Kris - always the curious one, but that's as
far as it goes.  He's not going anywhere near
water, thank you very much.  "Rather, give
me a sand bath..."!
So, we set about giving her a small "pond" to cool off in.
So far, she hasn't used it, but at least it's there if she does decide it's worth trying.  Seems she prefers RMAn to let the contents of the rain water tank flow out of the hosepipe and she then careully positions herself down in the puddle that forms.

My veggies are coming on nicely, and I have made a decision regarding the preservation of them.  I do not possess a canning pot - and I wouldn't even know where to find one in this country.  Trying to buy one off Amazon is out of the question - it would seem that anything which is imported now - even a simple fly / mosquito net for our bed - carries such a heavy import duty that it is almost not worth the item by the time it is received.  I mean, seriously, I purchased the fly / mosquito net for $29.95 (roughly ZAR320.00)  In order for Customs to release the parcel I had to pay ZAR335.00 - so I ended up with a mosquito net for ZAR655.00????  Still cheaper than buying a bespoke one locally ( which will fit the bed in a similar fashion), but I feel that is still a lot of money.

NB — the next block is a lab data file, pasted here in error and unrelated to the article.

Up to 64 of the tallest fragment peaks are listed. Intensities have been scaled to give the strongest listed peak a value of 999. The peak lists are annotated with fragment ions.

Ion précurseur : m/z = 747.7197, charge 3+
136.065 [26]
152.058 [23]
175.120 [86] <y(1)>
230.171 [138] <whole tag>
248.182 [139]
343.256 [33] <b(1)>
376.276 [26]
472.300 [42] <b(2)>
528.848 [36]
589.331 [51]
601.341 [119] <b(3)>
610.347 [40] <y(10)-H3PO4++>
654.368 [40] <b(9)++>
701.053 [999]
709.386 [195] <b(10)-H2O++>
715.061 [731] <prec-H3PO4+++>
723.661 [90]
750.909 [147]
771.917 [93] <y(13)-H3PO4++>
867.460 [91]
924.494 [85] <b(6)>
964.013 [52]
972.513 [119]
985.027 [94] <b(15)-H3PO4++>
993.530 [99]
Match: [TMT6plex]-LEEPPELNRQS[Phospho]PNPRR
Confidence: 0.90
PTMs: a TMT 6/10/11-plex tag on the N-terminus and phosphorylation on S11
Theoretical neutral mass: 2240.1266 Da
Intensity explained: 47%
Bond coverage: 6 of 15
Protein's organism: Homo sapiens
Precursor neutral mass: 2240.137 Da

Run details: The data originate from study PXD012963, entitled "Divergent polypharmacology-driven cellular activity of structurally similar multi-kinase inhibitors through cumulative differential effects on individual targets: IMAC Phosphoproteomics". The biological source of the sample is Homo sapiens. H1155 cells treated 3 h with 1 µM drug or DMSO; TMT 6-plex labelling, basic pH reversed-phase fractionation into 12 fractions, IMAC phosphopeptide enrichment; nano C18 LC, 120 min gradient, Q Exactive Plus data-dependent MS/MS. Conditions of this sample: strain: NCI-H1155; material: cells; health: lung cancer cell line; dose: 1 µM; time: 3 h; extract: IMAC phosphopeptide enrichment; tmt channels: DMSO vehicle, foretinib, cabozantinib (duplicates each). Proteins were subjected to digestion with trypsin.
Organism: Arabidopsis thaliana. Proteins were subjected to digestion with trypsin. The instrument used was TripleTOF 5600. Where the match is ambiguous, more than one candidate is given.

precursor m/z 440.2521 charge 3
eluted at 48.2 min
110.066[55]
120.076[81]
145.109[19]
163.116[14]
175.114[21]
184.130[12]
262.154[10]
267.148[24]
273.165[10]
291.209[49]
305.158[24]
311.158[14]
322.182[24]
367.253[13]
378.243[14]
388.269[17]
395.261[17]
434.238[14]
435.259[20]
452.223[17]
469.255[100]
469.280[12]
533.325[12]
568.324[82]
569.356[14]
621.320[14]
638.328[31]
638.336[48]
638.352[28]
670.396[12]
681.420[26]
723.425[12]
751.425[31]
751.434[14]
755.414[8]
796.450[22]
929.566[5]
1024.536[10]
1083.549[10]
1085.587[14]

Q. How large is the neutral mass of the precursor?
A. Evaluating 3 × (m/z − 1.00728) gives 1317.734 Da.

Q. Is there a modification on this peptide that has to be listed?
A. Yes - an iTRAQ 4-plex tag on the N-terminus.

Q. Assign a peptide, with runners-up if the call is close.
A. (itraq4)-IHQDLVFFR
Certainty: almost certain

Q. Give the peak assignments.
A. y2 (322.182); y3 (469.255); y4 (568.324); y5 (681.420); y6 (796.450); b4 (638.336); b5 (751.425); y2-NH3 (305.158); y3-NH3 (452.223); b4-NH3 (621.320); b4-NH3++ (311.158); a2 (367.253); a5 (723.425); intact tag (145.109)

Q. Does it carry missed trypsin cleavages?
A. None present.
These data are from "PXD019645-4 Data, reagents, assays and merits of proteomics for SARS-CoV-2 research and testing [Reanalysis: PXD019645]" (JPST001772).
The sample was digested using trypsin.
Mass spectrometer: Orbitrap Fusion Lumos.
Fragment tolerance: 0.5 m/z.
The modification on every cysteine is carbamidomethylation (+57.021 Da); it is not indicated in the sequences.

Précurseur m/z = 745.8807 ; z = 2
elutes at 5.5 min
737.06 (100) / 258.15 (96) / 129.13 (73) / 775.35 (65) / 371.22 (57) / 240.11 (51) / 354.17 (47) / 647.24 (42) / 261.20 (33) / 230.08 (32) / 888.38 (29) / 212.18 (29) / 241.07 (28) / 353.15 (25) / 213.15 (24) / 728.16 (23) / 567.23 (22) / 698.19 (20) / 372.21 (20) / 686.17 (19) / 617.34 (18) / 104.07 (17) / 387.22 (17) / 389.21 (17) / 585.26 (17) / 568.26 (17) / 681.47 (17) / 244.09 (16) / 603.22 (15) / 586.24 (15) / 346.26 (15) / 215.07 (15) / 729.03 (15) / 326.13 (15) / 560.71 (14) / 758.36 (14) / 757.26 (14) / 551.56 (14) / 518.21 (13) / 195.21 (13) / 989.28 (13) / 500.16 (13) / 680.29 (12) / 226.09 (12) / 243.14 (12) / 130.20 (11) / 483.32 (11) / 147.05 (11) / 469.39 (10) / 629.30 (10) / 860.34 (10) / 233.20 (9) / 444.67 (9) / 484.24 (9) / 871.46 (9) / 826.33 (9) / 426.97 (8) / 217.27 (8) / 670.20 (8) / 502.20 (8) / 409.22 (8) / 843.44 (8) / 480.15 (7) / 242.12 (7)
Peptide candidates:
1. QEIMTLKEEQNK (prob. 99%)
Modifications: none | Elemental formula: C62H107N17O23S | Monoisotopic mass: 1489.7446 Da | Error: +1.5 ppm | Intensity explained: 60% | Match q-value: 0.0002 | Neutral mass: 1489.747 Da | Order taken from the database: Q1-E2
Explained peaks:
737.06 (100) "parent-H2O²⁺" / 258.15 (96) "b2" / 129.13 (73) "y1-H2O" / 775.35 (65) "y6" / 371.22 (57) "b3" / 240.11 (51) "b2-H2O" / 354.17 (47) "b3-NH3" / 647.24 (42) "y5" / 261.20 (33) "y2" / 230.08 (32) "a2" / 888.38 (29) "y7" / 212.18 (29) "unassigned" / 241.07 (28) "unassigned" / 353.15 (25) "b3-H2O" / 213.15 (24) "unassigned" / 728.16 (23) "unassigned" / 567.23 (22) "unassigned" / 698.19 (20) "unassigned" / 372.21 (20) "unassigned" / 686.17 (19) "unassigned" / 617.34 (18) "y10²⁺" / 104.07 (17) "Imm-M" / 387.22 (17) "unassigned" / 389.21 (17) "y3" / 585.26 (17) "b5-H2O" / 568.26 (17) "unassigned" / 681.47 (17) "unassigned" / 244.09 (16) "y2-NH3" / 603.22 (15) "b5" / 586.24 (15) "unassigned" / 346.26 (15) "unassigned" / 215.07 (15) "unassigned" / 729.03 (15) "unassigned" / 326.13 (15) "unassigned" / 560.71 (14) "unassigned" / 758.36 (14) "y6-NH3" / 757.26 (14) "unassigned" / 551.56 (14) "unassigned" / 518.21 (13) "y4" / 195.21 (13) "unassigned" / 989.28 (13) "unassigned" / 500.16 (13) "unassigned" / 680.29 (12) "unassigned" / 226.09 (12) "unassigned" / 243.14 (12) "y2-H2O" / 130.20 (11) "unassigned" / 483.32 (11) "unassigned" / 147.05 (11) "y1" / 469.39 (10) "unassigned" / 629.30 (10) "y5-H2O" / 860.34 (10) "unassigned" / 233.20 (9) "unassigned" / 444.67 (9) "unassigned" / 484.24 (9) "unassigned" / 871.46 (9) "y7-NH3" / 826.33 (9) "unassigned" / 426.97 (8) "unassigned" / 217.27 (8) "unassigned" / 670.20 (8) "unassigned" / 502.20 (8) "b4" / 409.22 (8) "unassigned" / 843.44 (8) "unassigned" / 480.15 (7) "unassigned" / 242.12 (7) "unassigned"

Also, our growing season is so long that it really isn't necessary to "put away" food for any great length of time.  Beans, peas and spinach / swiss chard grow abundantly here in winter, and summer - well - summer's bounty lasts from the end of October to the end of April / May.

I also do not have an electric food dehydrator that can handle the hopefully abundent harvest which will be available in a month or two's time.  Nor do we have the power allowance to run an electric dehydrator for 2 - 3 days / batch continuously.

I have also had my electric chest freezer on for the past 15 - 21  days - but that is tantamount to running two fridges, and is proving heavy going for our solar power storage.  So, in the next week to ten days, I will be using whatever is left in the freezer before turning it off again.  So freezing produce is out of the question.

So, how am I going to preserve my vegetables?

Via a solar food dehydrator :)